1. Located or occurring farther inside: an inner room; an inner layer of warm clothing.
2. Less apparent; deeper: the inner meaning of a poem.
3. Of or relating to the mind or spirit: "Beethoven's manuscript looks like a bloody record of a tremendous inner battle" (Leonard Bernstein).
4. More exclusive, influential, or important: the inner circles of government.
[Middle English, from Old English innera; see en in the Appendix of Indo-European roots.]
inner·ly adv. & adj.
The American Heritage® Dictionary of the English Language, Fifth Edition copyright ©2020 by Houghton Mifflin Harcourt Publishing Company. All rights reserved.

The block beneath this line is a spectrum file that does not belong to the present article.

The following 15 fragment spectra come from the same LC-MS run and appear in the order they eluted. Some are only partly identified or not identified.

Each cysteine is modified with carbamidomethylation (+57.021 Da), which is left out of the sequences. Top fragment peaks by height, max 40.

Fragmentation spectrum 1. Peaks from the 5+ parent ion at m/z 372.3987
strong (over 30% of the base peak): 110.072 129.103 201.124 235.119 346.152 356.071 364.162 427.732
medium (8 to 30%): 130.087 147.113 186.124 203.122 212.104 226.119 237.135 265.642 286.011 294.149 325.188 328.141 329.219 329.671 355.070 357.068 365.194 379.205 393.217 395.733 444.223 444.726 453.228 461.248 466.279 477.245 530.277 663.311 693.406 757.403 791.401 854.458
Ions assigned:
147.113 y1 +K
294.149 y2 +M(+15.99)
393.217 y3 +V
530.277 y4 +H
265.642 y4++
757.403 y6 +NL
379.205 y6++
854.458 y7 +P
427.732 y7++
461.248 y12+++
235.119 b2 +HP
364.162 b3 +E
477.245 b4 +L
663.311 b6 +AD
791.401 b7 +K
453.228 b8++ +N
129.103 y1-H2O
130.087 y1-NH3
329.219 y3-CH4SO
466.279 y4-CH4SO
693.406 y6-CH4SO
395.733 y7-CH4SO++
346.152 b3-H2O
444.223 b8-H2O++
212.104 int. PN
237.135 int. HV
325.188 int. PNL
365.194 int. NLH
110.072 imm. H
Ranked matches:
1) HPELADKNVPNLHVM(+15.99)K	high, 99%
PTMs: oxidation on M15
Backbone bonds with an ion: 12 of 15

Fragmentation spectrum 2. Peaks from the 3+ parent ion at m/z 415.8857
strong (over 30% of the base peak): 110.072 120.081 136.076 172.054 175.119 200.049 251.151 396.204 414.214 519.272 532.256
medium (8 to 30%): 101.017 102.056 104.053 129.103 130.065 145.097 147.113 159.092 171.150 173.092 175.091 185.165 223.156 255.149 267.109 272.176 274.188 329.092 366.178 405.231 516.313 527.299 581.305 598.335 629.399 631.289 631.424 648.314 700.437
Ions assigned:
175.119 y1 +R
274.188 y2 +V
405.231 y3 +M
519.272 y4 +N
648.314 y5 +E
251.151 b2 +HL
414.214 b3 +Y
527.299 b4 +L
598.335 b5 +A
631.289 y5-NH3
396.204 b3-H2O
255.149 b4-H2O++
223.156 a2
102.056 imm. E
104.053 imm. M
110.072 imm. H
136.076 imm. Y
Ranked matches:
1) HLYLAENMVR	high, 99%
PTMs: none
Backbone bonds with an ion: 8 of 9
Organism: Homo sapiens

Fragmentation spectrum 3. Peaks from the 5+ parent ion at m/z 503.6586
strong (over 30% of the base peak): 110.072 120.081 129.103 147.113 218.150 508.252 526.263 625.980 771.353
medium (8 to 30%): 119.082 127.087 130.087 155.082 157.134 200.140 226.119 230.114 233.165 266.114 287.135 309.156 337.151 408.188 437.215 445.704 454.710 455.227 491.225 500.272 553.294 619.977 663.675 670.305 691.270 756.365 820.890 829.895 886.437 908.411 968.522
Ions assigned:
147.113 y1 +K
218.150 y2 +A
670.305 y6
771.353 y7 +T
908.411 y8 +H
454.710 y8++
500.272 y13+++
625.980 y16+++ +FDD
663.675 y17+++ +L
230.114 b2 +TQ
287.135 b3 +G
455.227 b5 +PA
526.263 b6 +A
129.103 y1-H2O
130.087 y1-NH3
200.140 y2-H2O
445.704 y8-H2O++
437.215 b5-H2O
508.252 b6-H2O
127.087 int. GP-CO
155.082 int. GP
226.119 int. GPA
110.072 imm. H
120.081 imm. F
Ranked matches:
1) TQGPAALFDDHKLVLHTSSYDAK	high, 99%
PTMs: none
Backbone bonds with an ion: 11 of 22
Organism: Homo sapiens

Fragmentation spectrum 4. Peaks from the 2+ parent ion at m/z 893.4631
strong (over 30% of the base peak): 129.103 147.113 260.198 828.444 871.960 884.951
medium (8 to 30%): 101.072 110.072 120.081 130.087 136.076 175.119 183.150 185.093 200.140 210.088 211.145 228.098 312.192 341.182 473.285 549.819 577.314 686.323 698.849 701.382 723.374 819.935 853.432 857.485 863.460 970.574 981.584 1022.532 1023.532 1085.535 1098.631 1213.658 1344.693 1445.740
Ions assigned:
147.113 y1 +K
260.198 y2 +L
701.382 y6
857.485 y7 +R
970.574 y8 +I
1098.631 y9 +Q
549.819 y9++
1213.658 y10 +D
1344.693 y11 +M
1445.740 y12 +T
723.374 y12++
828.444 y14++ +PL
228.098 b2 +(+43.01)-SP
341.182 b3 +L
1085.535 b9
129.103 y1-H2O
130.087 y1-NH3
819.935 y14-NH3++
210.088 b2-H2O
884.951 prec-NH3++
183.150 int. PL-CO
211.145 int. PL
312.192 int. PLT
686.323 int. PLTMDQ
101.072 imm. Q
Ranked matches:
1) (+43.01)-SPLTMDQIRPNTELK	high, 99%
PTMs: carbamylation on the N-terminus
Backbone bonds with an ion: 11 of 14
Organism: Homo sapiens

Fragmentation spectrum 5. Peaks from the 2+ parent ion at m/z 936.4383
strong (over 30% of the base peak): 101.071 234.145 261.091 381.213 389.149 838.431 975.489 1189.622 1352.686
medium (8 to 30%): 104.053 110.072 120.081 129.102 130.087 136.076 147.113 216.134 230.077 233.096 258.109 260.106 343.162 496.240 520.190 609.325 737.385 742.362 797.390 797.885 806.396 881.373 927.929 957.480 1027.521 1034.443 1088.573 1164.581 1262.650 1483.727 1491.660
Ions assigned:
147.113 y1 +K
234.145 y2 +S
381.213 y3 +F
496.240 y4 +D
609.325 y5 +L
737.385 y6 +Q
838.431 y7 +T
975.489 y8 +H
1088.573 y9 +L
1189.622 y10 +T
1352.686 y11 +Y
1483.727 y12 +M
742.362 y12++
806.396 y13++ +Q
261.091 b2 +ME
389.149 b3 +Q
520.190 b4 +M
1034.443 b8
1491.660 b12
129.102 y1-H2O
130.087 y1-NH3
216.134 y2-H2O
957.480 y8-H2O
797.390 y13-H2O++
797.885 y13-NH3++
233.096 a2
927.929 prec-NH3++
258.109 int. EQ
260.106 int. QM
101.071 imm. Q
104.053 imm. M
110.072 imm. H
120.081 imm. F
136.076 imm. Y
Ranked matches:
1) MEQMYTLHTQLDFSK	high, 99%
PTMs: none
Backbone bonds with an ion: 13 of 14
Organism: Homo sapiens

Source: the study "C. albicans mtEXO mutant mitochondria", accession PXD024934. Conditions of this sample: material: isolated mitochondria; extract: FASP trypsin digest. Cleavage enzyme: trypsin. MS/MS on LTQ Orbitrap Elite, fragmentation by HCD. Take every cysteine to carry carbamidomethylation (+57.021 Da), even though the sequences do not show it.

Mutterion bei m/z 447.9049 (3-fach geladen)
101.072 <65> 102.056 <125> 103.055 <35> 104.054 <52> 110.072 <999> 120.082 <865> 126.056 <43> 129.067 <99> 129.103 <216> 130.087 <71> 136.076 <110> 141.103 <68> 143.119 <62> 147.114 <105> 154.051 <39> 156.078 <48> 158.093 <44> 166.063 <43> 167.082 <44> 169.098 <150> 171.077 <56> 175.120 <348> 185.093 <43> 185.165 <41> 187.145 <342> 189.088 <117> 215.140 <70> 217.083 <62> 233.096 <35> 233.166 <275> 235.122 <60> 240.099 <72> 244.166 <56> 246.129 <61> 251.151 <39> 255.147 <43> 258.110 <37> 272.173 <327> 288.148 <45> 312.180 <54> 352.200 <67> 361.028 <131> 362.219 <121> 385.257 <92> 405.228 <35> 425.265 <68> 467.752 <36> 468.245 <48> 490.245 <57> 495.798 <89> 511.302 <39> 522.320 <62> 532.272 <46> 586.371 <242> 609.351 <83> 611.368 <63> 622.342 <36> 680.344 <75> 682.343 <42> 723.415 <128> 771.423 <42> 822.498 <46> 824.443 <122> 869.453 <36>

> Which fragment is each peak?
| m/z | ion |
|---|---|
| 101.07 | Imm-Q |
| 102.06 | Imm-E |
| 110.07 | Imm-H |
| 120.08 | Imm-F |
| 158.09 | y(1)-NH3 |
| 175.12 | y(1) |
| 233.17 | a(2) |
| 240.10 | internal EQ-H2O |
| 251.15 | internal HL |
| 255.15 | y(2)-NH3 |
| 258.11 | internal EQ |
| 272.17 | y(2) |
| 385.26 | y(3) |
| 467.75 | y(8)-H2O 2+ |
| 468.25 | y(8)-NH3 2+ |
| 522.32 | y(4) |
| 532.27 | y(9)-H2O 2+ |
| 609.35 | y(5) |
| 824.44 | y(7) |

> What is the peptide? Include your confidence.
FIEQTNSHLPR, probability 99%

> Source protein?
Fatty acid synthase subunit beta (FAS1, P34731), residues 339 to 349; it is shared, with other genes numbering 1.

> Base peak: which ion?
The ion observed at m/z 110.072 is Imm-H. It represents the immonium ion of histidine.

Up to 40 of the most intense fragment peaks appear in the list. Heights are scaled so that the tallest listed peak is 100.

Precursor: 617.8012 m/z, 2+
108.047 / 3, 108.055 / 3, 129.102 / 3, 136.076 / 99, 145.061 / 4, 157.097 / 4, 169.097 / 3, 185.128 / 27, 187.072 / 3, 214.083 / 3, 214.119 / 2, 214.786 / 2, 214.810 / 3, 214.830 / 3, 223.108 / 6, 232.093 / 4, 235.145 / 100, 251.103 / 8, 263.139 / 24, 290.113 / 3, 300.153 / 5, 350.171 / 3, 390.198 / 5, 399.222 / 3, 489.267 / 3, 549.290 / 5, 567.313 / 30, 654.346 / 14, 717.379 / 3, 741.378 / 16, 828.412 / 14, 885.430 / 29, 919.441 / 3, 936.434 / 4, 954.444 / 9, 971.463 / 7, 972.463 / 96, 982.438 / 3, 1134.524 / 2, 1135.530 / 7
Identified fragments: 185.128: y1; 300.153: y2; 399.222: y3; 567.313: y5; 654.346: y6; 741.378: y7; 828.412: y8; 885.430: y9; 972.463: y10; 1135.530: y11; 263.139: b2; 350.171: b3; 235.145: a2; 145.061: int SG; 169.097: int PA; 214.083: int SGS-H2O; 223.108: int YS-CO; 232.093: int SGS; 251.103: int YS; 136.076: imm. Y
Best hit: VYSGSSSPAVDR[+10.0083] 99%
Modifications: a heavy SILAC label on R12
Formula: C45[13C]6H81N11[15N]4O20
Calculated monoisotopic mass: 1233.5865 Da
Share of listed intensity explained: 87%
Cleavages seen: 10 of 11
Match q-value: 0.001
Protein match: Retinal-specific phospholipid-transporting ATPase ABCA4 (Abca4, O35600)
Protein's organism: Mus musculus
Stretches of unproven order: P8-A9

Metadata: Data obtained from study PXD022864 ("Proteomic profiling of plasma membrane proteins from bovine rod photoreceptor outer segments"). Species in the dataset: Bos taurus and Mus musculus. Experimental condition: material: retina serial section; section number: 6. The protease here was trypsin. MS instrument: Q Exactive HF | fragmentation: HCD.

Indo-European & Semitic Roots Appendices
Thousands of entries in the dictionary include etymologies that trace their origins back to reconstructed proto-languages. You can obtain more information about these forms in our online appendices:
The Indo-European appendix covers nearly half of the Indo-European roots that have left their mark on English words. A more complete treatment of Indo-European roots and the English words derived from them is available in our Dictionary of Indo-European Roots.